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psychicdeath

Member
Jan 21, 2015
953
1,517
Dave's Song of the Day

It’s a Mistake – Men at Work

Saturday song of the day: Today’s song is about Cold War nuclear fears.




Since I screwed up yesterday’s song of the day and had a late substitution, I figured I would acknowledge the mistake by having today’s song be It’s a Mistake by Men at Work.

Men at Work had two big hits in 1981 from their debut album, Business as Usual. Their first single, Who Can it Be Now?, hit #1 on the Billboard Hot 100 chart, as did their follow-up, the iconic Down Under, which sold even more records and was certified platinum. In 1983, the band released their second album, Cargo, and the third single from that album was It’s a Mistake. Like another song from the era, 99 Luftballons by Nena, It’s a Mistake was about the possibility of a nuclear war being launched by accident.

The record didn’t do as well as Men at Work’s two big early hits, but still ranked at a respectable #6 on the Billboard Hot 100 chart.

View: https://youtu.be/I0AxrOUJ62E


Tomorrow: Hielten sich für Captain Kirk
 

psychicdeath

Member
Jan 21, 2015
953
1,517
Dave's Song of the Day

99 Luftballons – Nena

Sunday song of the day: Today’s song was inspired by balloons released at a Rolling Stones concert.




Like yesterday’s It’s a Mistake by Men at Work, today’s song is another 1983 hit about accidental nuclear war. The band that recorded the song was a German group headed by Gabrielle Kerner, who performed under the stage name Nena. She also named the band Nena.

In June 1982, the band’s guitarist Carlo Karges attended a Rolling Stones concert and at some point during the show balloons were released. Karges noticed them bunched together and heading East with the wind and had the fleeting notion about what could happen if they were mistaken for something more sinister at the border between West and East Germany. Along with this, the band had heard of a 1973 prank in the United States where high school students had faked a UFO by tying together ninety-nine mylar balloons (they had bought 100, but one had popped before launching) with a road flare for illumination.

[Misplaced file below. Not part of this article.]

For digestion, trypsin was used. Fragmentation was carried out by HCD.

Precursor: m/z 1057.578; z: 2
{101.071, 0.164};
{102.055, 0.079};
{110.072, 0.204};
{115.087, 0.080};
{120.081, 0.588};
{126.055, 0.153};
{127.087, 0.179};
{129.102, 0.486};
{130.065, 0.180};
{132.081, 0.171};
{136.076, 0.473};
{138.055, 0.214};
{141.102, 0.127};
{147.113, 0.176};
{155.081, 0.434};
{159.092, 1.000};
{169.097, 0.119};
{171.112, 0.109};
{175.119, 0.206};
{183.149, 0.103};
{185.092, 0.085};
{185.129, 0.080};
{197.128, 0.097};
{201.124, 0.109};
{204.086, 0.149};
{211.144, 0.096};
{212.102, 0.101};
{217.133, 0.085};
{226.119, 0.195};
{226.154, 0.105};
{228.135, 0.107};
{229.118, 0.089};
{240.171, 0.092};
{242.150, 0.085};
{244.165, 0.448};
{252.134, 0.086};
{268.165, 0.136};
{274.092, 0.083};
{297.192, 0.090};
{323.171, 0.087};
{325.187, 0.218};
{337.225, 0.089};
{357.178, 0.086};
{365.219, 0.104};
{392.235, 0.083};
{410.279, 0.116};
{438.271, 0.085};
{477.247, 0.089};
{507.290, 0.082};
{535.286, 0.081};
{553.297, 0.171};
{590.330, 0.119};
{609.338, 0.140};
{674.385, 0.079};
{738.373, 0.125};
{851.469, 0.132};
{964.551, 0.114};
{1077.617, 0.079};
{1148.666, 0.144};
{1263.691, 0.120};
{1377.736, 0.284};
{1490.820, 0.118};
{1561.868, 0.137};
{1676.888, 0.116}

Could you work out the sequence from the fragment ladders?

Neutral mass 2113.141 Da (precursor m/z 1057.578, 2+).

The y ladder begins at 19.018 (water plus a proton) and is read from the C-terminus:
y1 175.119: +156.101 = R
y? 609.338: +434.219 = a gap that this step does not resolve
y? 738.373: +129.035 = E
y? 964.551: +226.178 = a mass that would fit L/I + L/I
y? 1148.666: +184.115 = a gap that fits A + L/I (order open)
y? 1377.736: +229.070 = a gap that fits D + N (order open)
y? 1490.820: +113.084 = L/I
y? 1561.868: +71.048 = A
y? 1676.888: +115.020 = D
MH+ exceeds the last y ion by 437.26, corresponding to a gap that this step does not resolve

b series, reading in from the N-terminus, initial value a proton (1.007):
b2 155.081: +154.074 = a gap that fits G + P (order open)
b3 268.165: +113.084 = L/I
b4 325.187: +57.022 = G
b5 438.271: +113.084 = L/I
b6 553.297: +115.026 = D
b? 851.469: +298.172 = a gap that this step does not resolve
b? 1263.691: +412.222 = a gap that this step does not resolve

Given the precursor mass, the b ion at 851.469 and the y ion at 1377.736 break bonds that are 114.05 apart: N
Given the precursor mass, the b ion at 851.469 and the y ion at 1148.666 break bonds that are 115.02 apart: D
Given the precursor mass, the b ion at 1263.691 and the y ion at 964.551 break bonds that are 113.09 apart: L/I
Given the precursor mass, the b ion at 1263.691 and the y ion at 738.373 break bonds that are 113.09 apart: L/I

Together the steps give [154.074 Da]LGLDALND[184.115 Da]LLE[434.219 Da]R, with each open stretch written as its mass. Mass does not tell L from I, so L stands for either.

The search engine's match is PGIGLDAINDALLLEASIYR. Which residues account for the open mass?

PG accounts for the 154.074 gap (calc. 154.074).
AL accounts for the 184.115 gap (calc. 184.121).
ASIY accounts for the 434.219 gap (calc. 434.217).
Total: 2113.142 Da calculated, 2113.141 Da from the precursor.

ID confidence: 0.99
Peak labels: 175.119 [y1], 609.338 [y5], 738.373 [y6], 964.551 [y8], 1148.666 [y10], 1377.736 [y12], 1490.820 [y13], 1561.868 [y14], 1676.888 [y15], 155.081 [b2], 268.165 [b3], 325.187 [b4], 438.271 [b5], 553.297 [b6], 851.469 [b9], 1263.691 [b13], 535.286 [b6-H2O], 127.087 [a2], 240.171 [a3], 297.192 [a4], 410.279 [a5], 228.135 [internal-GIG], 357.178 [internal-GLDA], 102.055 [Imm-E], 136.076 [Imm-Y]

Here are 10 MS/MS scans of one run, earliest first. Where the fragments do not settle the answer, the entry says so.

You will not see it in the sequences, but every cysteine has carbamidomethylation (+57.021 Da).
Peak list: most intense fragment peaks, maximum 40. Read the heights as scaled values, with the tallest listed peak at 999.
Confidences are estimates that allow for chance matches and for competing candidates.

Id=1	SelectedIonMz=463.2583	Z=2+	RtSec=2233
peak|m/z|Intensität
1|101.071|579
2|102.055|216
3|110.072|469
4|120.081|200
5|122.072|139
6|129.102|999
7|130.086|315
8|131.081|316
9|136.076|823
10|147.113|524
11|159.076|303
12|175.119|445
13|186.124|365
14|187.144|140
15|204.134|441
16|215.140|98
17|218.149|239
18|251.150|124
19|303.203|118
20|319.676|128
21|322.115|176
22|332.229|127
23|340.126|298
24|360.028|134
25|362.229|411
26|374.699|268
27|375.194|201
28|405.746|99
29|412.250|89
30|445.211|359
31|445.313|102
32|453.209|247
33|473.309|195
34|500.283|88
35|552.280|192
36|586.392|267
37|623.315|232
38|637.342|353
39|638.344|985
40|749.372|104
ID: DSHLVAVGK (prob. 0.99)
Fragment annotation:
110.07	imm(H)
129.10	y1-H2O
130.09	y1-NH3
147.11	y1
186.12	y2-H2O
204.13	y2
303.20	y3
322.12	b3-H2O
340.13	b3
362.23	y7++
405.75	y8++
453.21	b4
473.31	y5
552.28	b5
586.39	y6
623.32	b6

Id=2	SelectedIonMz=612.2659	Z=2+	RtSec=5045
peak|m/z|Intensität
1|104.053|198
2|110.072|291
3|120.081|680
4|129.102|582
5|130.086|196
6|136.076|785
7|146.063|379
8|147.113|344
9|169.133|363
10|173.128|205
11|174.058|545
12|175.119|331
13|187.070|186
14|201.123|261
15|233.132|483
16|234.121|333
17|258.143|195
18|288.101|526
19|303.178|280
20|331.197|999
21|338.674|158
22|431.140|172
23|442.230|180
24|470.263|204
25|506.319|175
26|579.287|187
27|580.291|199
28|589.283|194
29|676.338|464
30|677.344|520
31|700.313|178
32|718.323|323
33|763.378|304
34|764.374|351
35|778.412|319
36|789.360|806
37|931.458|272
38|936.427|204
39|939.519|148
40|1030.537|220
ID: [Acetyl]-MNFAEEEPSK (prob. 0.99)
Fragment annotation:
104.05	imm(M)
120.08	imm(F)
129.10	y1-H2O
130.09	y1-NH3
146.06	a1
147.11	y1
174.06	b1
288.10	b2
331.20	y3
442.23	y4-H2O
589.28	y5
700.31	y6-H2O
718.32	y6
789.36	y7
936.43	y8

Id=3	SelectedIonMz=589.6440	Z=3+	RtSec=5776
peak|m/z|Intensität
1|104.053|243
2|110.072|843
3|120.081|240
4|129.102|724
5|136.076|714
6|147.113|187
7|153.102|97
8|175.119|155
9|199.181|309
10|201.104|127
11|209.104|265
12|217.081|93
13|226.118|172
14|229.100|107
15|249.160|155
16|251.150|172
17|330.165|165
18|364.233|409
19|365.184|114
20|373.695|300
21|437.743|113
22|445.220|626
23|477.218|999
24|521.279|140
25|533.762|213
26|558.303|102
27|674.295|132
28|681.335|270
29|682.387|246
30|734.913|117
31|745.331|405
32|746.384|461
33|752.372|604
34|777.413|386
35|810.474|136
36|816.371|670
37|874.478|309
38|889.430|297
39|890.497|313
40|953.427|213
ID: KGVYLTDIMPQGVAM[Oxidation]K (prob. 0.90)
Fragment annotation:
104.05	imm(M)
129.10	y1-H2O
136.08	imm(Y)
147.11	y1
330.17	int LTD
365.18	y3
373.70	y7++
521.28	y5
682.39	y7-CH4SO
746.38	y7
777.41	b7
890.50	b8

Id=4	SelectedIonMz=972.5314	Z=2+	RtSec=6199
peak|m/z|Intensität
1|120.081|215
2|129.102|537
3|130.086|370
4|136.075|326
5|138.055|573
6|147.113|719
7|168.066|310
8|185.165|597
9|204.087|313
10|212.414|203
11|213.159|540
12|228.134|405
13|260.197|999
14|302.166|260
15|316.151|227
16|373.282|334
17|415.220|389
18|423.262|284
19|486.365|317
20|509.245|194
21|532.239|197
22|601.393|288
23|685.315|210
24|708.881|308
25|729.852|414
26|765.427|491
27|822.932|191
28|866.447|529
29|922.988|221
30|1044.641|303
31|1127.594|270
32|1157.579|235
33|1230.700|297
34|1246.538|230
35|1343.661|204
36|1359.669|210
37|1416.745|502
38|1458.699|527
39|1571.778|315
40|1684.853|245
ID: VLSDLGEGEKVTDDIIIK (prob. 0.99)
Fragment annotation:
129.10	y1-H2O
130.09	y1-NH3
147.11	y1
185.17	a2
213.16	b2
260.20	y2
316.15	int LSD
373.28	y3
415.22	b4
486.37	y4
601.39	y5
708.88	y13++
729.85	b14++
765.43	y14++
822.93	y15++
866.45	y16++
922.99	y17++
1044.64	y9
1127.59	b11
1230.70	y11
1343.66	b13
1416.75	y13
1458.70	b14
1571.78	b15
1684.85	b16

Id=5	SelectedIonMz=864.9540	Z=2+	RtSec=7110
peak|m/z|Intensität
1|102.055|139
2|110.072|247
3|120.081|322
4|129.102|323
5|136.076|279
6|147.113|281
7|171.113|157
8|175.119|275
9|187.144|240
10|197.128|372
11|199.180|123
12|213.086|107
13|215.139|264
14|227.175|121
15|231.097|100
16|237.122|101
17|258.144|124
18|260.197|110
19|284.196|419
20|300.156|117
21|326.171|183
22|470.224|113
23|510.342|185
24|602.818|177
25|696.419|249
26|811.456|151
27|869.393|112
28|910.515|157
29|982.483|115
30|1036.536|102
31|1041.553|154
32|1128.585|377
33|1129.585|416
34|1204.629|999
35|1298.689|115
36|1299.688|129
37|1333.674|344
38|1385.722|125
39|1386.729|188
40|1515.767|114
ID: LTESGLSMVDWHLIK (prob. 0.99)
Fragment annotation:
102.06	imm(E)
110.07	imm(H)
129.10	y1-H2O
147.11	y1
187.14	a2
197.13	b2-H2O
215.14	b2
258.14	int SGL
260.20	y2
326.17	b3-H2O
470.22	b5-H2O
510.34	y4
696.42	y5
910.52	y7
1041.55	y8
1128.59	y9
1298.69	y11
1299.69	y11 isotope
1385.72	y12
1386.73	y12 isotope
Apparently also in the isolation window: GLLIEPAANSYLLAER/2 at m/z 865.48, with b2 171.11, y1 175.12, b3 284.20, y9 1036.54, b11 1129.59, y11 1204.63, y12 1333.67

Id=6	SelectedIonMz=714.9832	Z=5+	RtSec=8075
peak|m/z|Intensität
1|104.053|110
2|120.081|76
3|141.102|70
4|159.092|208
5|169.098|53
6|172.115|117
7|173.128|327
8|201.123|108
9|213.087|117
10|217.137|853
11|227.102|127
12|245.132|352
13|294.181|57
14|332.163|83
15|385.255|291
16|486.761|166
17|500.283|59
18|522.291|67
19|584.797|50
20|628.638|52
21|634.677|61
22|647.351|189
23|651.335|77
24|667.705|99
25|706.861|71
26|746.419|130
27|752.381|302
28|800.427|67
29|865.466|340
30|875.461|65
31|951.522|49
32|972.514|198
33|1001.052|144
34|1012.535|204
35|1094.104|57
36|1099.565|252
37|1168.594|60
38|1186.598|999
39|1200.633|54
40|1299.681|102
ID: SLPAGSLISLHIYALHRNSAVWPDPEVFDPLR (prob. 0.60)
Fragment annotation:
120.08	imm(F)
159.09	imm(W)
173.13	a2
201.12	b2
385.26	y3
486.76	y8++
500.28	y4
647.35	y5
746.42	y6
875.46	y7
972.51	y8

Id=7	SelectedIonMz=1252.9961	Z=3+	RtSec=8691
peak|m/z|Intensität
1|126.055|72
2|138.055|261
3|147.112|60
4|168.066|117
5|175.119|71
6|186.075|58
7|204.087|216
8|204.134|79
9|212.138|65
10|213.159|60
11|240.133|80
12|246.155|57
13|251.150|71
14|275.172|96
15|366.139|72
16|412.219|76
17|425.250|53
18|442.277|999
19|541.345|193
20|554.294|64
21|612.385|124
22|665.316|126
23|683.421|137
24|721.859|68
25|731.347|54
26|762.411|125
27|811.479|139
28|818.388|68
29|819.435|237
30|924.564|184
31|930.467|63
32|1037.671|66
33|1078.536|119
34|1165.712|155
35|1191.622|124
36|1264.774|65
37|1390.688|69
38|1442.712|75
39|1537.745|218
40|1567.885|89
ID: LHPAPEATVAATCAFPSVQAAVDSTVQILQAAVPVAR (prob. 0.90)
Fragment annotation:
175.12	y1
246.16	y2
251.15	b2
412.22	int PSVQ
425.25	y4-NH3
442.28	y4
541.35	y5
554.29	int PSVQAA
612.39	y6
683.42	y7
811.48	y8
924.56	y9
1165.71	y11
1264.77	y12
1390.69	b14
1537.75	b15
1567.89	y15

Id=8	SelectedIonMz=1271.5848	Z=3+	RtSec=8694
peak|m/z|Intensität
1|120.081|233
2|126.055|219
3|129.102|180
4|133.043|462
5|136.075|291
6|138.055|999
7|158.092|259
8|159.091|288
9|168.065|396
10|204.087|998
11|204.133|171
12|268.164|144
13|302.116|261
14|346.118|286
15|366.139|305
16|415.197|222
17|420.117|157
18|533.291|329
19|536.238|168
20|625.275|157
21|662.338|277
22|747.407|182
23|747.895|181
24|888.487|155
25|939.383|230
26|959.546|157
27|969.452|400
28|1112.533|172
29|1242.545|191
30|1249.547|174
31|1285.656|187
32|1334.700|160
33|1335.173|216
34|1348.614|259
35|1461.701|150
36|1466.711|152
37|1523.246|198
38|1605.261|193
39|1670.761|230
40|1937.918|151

These two inspirations led to 99 Luftballons, a song about air defense forces mistaking a group of balloons for a UFO and eventually starting a war. 99 Luftballons became Nena’s second single and was released first in Germany with German lyrics as written by Karges. The album that included the song, Nena, also contained an English language version of the song titled 99 Red Balloons, with new lyrics by Kevin McAlea. The English lyrics were not a direct translation of the German version and told a slightly different story. In the English 99 Red Balloons, the balloons were mistaken for an enemy attack and caused an accidental nuclear launch.

Both versions were hits in different countries, with the German original generally doing better in continental Europe. The English version reached #1 in both the UK and Canada. In the United States, where one would expect a warmer reception for an English language record, the German 99 Luftballons reached #2 on the Billboard Hot 100 chart while the English 99 Red Balloons failed to chart. Oddly, both versions of the song reached #1 in Australia.

Nena remained popular in Germany and a few other European countries for several years, but never had another US hit.

99 Luftballons, German audio with direct translation

View: https://youtu.be/7aLiT3wXko0


99 Red Balloons, music video

View: https://youtu.be/BGZv0XrbMO0